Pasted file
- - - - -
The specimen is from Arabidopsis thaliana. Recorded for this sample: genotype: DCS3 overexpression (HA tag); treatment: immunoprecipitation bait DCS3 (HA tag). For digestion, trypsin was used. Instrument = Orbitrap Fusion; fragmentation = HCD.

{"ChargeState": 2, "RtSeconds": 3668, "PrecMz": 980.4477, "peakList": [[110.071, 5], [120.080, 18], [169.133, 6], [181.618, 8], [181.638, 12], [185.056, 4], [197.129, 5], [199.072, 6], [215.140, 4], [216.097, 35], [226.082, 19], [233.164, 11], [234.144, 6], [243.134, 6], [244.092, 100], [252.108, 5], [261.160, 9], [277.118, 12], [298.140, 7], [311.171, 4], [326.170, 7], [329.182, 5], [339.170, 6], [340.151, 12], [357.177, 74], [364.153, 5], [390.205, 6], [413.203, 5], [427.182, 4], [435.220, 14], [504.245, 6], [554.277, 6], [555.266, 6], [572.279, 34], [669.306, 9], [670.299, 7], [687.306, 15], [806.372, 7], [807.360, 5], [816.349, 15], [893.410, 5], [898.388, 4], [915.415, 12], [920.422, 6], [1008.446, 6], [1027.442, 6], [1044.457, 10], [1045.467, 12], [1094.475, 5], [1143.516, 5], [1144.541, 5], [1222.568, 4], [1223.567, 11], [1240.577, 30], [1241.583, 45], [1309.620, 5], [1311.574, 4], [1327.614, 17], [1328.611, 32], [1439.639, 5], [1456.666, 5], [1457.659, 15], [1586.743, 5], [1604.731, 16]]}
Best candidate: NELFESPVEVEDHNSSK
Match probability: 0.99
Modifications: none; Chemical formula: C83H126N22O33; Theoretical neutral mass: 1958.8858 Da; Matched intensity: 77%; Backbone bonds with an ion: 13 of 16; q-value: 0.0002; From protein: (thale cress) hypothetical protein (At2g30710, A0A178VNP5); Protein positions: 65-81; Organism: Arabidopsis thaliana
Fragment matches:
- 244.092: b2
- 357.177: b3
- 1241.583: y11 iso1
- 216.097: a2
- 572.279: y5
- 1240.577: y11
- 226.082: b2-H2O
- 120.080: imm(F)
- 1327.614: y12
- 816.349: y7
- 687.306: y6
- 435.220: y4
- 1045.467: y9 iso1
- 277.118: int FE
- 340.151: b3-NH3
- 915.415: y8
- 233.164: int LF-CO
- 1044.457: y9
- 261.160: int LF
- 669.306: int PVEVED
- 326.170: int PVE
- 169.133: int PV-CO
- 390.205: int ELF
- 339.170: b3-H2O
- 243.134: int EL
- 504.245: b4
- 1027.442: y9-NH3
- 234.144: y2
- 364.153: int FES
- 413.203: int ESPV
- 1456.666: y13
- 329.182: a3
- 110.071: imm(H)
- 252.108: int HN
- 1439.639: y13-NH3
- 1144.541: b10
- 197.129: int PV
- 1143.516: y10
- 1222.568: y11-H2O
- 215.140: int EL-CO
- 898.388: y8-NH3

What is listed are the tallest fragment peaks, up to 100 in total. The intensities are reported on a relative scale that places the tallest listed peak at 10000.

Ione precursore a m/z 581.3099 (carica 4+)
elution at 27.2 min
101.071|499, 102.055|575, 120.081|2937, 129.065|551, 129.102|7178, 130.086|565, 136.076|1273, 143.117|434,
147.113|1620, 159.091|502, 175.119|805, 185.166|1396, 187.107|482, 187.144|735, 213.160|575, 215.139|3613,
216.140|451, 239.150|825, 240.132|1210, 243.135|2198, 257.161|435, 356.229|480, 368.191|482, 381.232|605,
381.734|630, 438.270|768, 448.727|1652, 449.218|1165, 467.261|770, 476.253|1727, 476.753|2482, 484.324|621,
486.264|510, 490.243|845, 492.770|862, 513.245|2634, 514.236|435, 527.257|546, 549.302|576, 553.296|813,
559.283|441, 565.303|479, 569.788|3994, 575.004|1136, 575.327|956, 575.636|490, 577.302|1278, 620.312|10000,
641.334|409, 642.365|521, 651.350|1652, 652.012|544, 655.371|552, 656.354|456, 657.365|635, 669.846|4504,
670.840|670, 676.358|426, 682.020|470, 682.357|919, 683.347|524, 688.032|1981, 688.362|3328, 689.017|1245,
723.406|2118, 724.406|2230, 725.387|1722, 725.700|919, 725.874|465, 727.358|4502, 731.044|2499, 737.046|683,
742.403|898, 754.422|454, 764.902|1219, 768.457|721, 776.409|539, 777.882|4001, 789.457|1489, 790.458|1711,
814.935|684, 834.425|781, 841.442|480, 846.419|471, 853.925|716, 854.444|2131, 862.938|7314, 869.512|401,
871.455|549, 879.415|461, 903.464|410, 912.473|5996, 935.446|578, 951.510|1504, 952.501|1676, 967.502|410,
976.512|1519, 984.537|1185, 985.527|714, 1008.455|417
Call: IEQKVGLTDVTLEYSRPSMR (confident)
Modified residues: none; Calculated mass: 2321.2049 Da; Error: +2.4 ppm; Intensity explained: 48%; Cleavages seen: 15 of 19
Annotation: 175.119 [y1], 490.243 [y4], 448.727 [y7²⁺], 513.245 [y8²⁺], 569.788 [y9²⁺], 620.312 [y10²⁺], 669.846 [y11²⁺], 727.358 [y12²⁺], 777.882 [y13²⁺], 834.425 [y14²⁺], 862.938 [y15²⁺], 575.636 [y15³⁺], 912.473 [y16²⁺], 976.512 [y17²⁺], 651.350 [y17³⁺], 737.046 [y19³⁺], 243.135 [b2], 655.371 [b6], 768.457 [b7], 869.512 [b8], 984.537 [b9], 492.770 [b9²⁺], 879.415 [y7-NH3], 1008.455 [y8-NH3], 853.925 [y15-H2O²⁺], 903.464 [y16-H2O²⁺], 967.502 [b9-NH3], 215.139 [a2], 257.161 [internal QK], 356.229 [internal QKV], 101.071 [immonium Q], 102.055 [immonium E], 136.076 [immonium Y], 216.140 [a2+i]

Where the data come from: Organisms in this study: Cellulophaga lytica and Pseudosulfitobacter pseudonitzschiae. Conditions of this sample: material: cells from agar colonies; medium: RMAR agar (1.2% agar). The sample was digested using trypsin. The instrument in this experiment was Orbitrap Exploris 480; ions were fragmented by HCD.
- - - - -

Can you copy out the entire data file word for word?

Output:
The specimen is from Arabidopsis thaliana. Recorded for this sample: genotype: DCS3 overexpression (HA tag); treatment: immunoprecipitation bait DCS3 (HA tag). For digestion, trypsin was used. Instrument = Orbitrap Fusion; fragmentation = HCD.

{"ChargeState": 2, "RtSeconds": 3668, "PrecMz": 980.4477, "peakList": [[110.071, 5], [120.080, 18], [169.133, 6], [181.618, 8], [181.638, 12], [185.056, 4], [197.129, 5], [199.072, 6], [215.140, 4], [216.097, 35], [226.082, 19], [233.164, 11], [234.144, 6], [243.134, 6], [244.092, 100], [252.108, 5], [261.160, 9], [277.118, 12], [298.140, 7], [311.171, 4], [326.170, 7], [329.182, 5], [339.170, 6], [340.151, 12], [357.177, 74], [364.153, 5], [390.205, 6], [413.203, 5], [427.182, 4], [435.220, 14], [504.245, 6], [554.277, 6], [555.266, 6], [572.279, 34], [669.306, 9], [670.299, 7], [687.306, 15], [806.372, 7], [807.360, 5], [816.349, 15], [893.410, 5], [898.388, 4], [915.415, 12], [920.422, 6], [1008.446, 6], [1027.442, 6], [1044.457, 10], [1045.467, 12], [1094.475, 5], [1143.516, 5], [1144.541, 5], [1222.568, 4], [1223.567, 11], [1240.577, 30], [1241.583, 45], [1309.620, 5], [1311.574, 4], [1327.614, 17], [1328.611, 32], [1439.639, 5], [1456.666, 5], [1457.659, 15], [1586.743, 5], [1604.731, 16]]}
Best candidate: NELFESPVEVEDHNSSK
Match probability: 0.99
Modifications: none; Chemical formula: C83H126N22O33; Theoretical neutral mass: 1958.8858 Da; Matched intensity: 77%; Backbone bonds with an ion: 13 of 16; q-value: 0.0002; From protein: (thale cress) hypothetical protein (At2g30710, A0A178VNP5); Protein positions: 65-81; Organism: Arabidopsis thaliana
Fragment matches:
- 244.092: b2
- 357.177: b3
- 1241.583: y11 iso1
- 216.097: a2
- 572.279: y5
- 1240.577: y11
- 226.082: b2-H2O
- 120.080: imm(F)
- 1327.614: y12
- 816.349: y7
- 687.306: y6
- 435.220: y4
- 1045.467: y9 iso1
- 277.118: int FE
- 340.151: b3-NH3
- 915.415: y8
- 233.164: int LF-CO
- 1044.457: y9
- 261.160: int LF
- 669.306: int PVEVED
- 326.170: int PVE
- 169.133: int PV-CO
- 390.205: int ELF
- 339.170: b3-H2O
- 243.134: int EL
- 504.245: b4
- 1027.442: y9-NH3
- 234.144: y2
- 364.153: int FES
- 413.203: int ESPV
- 1456.666: y13
- 329.182: a3
- 110.071: imm(H)
- 252.108: int HN
- 1439.639: y13-NH3
- 1144.541: b10
- 197.129: int PV
- 1143.516: y10
- 1222.568: y11-H2O
- 215.140: int EL-CO
- 898.388: y8-NH3

What is listed are the tallest fragment peaks, up to 100 in total. The intensities are reported on a relative scale that places the tallest listed peak at 10000.

Ione precursore a m/z 581.3099 (carica 4+)
elution at 27.2 min
101.071|499, 102.055|575, 120.081|2937, 129.065|551, 129.102|7178, 130.086|565, 136.076|1273, 143.117|434,
147.113|1620, 159.091|502, 175.119|805, 185.166|1396, 187.107|482, 187.144|735, 213.160|575, 215.139|3613,
216.140|451, 239.150|825, 240.132|1210, 243.135|2198, 257.161|435, 356.229|480, 368.191|482, 381.232|605,
381.734|630, 438.270|768, 448.727|1652, 449.218|1165, 467.261|770, 476.253|1727, 476.753|2482, 484.324|621,
486.264|510, 490.243|845, 492.770|862, 513.245|2634, 514.236|435, 527.257|546, 549.302|576, 553.296|813,
559.283|441, 565.303|479, 569.788|3994, 575.004|1136, 575.327|956, 575.636|490, 577.302|1278, 620.312|10000,
641.334|409, 642.365|521, 651.350|1652, 652.012|544, 655.371|552, 656.354|456, 657.365|635, 669.846|4504,
670.840|670, 676.358|426, 682.020|470, 682.357|919, 683.347|524, 688.032|1981, 688.362|3328, 689.017|1245,
723.406|2118, 724.406|2230, 725.387|1722, 725.700|919, 725.874|465, 727.358|4502, 731.044|2499, 737.046|683,
742.403|898, 754.422|454, 764.902|1219, 768.457|721, 776.409|539, 777.882|4001, 789.457|1489, 790.458|1711,
814.935|684, 834.425|781, 841.442|480, 846.419|471, 853.925|716, 854.444|2131, 862.938|7314, 869.512|401,
871.455|549, 879.415|461, 903.464|410, 912.473|5996, 935.446|578, 951.510|1504, 952.501|1676, 967.502|410,
976.512|1519, 984.537|1185, 985.527|714, 1008.455|417
Call: IEQKVGLTDVTLEYSRPSMR (confident)
Modified residues: none; Calculated mass: 2321.2049 Da; Error: +2.4 ppm; Intensity explained: 48%; Cleavages seen: 15 of 19
Annotation: 175.119 [y1], 490.243 [y4], 448.727 [y7²⁺], 513.245 [y8²⁺], 569.788 [y9²⁺], 620.312 [y10²⁺], 669.846 [y11²⁺], 727.358 [y12²⁺], 777.882 [y13²⁺], 834.425 [y14²⁺], 862.938 [y15²⁺], 575.636 [y15³⁺], 912.473 [y16²⁺], 976.512 [y17²⁺], 651.350 [y17³⁺], 737.046 [y19³⁺], 243.135 [b2], 655.371 [b6], 768.457 [b7], 869.512 [b8], 984.537 [b9], 492.770 [b9²⁺], 879.415 [y7-NH3], 1008.455 [y8-NH3], 853.925 [y15-H2O²⁺], 903.464 [y16-H2O²⁺], 967.502 [b9-NH3], 215.139 [a2], 257.161 [internal QK], 356.229 [internal QKV], 101.071 [immonium Q], 102.055 [immonium E], 136.076 [immonium Y], 216.140 [a2+i]

Where the data come from: Organisms in this study: Cellulophaga lytica and Pseudosulfitobacter pseudonitzschiae. Conditions of this sample: material: cells from agar colonies; medium: RMAR agar (1.2% agar). The sample was digested using trypsin. The instrument in this experiment was Orbitrap Exploris 480; ions were fragmented by HCD.